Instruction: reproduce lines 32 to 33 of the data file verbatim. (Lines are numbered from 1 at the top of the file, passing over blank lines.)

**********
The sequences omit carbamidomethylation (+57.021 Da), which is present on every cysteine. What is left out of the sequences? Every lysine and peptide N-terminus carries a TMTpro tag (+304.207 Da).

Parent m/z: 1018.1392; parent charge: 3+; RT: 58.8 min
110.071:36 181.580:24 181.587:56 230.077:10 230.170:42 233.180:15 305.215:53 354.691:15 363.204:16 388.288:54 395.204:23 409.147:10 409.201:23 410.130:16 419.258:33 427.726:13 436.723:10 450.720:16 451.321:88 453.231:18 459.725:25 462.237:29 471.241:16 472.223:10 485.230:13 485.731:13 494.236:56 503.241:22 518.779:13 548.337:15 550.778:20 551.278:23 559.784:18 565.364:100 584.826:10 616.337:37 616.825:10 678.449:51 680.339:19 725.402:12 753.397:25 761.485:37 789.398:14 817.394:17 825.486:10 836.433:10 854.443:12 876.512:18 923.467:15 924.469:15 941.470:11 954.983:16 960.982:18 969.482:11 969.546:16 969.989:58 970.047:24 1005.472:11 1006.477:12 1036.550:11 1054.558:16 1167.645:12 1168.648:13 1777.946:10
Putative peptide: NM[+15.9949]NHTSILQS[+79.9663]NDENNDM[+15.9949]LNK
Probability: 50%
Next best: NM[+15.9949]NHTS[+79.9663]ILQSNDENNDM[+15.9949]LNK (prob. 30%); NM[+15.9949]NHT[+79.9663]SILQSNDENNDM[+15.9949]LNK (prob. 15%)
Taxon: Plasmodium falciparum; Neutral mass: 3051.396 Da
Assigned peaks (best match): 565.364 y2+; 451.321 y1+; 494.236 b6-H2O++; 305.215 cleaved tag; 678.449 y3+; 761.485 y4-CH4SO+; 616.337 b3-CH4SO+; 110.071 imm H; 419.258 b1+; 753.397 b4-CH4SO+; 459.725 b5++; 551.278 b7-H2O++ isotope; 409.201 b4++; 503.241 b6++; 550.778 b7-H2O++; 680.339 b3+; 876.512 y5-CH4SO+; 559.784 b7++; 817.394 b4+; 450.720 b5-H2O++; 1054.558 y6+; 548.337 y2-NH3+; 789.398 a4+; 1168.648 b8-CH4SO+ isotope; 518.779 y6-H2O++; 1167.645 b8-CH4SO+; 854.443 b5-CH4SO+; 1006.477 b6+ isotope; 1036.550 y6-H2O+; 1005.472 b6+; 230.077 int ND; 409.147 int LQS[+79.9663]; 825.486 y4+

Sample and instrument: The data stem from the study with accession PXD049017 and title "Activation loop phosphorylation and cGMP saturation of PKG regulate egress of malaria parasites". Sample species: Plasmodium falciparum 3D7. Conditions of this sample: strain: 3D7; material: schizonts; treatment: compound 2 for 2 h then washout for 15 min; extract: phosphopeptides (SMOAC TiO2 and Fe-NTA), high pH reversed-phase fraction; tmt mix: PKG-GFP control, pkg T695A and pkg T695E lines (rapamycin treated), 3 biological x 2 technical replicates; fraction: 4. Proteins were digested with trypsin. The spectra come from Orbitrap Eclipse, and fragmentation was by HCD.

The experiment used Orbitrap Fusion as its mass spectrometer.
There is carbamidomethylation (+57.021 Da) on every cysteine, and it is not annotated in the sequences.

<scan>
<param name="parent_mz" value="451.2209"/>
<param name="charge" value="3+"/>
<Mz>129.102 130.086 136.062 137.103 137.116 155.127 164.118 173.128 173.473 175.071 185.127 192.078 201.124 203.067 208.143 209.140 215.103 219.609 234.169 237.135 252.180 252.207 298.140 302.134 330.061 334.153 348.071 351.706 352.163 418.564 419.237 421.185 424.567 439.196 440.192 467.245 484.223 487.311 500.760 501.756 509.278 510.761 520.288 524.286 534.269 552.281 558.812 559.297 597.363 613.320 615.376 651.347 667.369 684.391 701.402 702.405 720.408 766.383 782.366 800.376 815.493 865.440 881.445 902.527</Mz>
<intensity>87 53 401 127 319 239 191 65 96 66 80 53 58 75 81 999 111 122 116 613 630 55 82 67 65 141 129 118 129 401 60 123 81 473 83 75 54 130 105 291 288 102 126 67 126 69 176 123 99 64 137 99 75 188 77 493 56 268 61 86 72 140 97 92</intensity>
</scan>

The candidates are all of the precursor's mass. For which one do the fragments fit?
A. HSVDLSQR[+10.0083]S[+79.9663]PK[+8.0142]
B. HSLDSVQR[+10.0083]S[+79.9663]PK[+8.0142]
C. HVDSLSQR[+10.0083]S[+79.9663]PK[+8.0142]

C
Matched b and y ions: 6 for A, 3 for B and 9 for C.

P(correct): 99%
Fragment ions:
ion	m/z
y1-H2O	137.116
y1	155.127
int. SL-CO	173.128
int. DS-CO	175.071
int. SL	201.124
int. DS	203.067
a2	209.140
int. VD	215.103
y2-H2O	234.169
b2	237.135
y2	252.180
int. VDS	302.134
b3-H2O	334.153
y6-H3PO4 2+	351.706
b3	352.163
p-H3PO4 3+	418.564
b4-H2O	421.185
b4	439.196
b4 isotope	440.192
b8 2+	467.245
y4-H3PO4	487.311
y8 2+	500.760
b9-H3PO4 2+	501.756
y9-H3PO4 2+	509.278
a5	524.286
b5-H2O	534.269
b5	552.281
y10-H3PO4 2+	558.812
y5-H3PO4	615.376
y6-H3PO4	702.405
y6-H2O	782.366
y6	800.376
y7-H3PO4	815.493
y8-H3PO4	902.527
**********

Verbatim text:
int. DS	203.067
a2	209.140